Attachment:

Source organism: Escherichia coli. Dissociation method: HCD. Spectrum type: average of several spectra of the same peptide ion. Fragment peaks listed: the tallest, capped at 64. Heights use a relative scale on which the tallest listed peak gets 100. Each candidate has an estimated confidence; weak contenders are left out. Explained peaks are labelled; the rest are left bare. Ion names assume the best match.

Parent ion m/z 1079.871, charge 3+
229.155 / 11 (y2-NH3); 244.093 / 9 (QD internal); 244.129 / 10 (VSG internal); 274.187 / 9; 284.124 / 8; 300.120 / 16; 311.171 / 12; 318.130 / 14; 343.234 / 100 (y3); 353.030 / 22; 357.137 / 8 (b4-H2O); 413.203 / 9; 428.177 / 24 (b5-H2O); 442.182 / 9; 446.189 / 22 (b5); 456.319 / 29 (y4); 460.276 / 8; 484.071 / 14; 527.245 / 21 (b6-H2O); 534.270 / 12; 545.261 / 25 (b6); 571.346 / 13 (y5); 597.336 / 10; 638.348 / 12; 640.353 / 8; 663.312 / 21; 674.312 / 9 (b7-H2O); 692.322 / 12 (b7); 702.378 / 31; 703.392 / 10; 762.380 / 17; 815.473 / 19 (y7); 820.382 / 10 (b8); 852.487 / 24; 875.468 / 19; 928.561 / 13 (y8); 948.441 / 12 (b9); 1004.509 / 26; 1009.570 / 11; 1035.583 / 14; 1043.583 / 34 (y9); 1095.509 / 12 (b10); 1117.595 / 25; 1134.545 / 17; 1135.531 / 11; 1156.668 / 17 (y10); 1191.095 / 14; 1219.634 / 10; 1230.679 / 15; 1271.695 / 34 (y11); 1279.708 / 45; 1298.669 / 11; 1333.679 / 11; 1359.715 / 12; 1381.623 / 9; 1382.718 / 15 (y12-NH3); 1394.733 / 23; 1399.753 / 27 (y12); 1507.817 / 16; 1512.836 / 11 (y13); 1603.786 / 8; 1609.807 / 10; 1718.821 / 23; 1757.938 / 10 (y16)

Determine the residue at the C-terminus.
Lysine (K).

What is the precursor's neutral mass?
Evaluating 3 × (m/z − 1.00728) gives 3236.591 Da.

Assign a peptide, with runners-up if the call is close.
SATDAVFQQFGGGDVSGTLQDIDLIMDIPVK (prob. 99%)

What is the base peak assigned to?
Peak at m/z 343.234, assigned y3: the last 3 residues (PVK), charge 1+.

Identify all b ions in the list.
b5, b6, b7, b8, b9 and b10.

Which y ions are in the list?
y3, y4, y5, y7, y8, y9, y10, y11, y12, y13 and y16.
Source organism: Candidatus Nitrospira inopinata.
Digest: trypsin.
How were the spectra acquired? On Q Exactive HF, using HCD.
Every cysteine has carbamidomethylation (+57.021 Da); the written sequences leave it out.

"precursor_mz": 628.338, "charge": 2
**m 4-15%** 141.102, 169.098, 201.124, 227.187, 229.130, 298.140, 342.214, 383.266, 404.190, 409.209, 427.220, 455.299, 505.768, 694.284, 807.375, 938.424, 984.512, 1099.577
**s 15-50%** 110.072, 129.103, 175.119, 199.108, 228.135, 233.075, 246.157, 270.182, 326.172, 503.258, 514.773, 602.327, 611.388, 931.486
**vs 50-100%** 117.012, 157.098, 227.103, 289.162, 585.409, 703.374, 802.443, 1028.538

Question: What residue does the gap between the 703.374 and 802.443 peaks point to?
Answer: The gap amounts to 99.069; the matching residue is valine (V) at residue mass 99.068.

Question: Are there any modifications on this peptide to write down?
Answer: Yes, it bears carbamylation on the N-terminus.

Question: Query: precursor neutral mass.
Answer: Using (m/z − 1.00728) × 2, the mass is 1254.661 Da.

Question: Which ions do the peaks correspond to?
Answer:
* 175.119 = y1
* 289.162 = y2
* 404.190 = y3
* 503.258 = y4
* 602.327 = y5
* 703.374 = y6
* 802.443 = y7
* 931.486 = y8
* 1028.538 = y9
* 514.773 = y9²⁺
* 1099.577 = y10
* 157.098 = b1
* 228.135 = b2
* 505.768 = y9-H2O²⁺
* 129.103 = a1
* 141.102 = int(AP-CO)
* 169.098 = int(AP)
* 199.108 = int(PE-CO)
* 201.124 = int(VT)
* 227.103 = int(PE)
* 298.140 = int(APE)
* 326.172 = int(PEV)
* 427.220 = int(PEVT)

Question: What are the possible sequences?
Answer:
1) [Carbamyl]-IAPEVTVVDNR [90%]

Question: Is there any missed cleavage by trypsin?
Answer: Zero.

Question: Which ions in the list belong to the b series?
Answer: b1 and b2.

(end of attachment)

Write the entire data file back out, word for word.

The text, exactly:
Source organism: Escherichia coli. Dissociation method: HCD. Spectrum type: average of several spectra of the same peptide ion. Fragment peaks listed: the tallest, capped at 64. Heights use a relative scale on which the tallest listed peak gets 100. Each candidate has an estimated confidence; weak contenders are left out. Explained peaks are labelled; the rest are left bare. Ion names assume the best match.

Parent ion m/z 1079.871, charge 3+
229.155 / 11 (y2-NH3); 244.093 / 9 (QD internal); 244.129 / 10 (VSG internal); 274.187 / 9; 284.124 / 8; 300.120 / 16; 311.171 / 12; 318.130 / 14; 343.234 / 100 (y3); 353.030 / 22; 357.137 / 8 (b4-H2O); 413.203 / 9; 428.177 / 24 (b5-H2O); 442.182 / 9; 446.189 / 22 (b5); 456.319 / 29 (y4); 460.276 / 8; 484.071 / 14; 527.245 / 21 (b6-H2O); 534.270 / 12; 545.261 / 25 (b6); 571.346 / 13 (y5); 597.336 / 10; 638.348 / 12; 640.353 / 8; 663.312 / 21; 674.312 / 9 (b7-H2O); 692.322 / 12 (b7); 702.378 / 31; 703.392 / 10; 762.380 / 17; 815.473 / 19 (y7); 820.382 / 10 (b8); 852.487 / 24; 875.468 / 19; 928.561 / 13 (y8); 948.441 / 12 (b9); 1004.509 / 26; 1009.570 / 11; 1035.583 / 14; 1043.583 / 34 (y9); 1095.509 / 12 (b10); 1117.595 / 25; 1134.545 / 17; 1135.531 / 11; 1156.668 / 17 (y10); 1191.095 / 14; 1219.634 / 10; 1230.679 / 15; 1271.695 / 34 (y11); 1279.708 / 45; 1298.669 / 11; 1333.679 / 11; 1359.715 / 12; 1381.623 / 9; 1382.718 / 15 (y12-NH3); 1394.733 / 23; 1399.753 / 27 (y12); 1507.817 / 16; 1512.836 / 11 (y13); 1603.786 / 8; 1609.807 / 10; 1718.821 / 23; 1757.938 / 10 (y16)

Determine the residue at the C-terminus.
Lysine (K).

What is the precursor's neutral mass?
Evaluating 3 × (m/z − 1.00728) gives 3236.591 Da.

Assign a peptide, with runners-up if the call is close.
SATDAVFQQFGGGDVSGTLQDIDLIMDIPVK (prob. 99%)

What is the base peak assigned to?
Peak at m/z 343.234, assigned y3: the last 3 residues (PVK), charge 1+.

Identify all b ions in the list.
b5, b6, b7, b8, b9 and b10.

Which y ions are in the list?
y3, y4, y5, y7, y8, y9, y10, y11, y12, y13 and y16.
Source organism: Candidatus Nitrospira inopinata.
Digest: trypsin.
How were the spectra acquired? On Q Exactive HF, using HCD.
Every cysteine has carbamidomethylation (+57.021 Da); the written sequences leave it out.

"precursor_mz": 628.338, "charge": 2
**m 4-15%** 141.102, 169.098, 201.124, 227.187, 229.130, 298.140, 342.214, 383.266, 404.190, 409.209, 427.220, 455.299, 505.768, 694.284, 807.375, 938.424, 984.512, 1099.577
**s 15-50%** 110.072, 129.103, 175.119, 199.108, 228.135, 233.075, 246.157, 270.182, 326.172, 503.258, 514.773, 602.327, 611.388, 931.486
**vs 50-100%** 117.012, 157.098, 227.103, 289.162, 585.409, 703.374, 802.443, 1028.538

Question: What residue does the gap between the 703.374 and 802.443 peaks point to?
Answer: The gap amounts to 99.069; the matching residue is valine (V) at residue mass 99.068.

Question: Are there any modifications on this peptide to write down?
Answer: Yes, it bears carbamylation on the N-terminus.

Question: Query: precursor neutral mass.
Answer: Using (m/z − 1.00728) × 2, the mass is 1254.661 Da.

Question: Which ions do the peaks correspond to?
Answer:
* 175.119 = y1
* 289.162 = y2
* 404.190 = y3
* 503.258 = y4
* 602.327 = y5
* 703.374 = y6
* 802.443 = y7
* 931.486 = y8
* 1028.538 = y9
* 514.773 = y9²⁺
* 1099.577 = y10
* 157.098 = b1
* 228.135 = b2
* 505.768 = y9-H2O²⁺
* 129.103 = a1
* 141.102 = int(AP-CO)
* 169.098 = int(AP)
* 199.108 = int(PE-CO)
* 201.124 = int(VT)
* 227.103 = int(PE)
* 298.140 = int(APE)
* 326.172 = int(PEV)
* 427.220 = int(PEVT)

Question: What are the possible sequences?
Answer:
1) [Carbamyl]-IAPEVTVVDNR [90%]

Question: Is there any missed cleavage by trypsin?
Answer: Zero.

Question: Which ions in the list belong to the b series?
Answer: b1 and b2.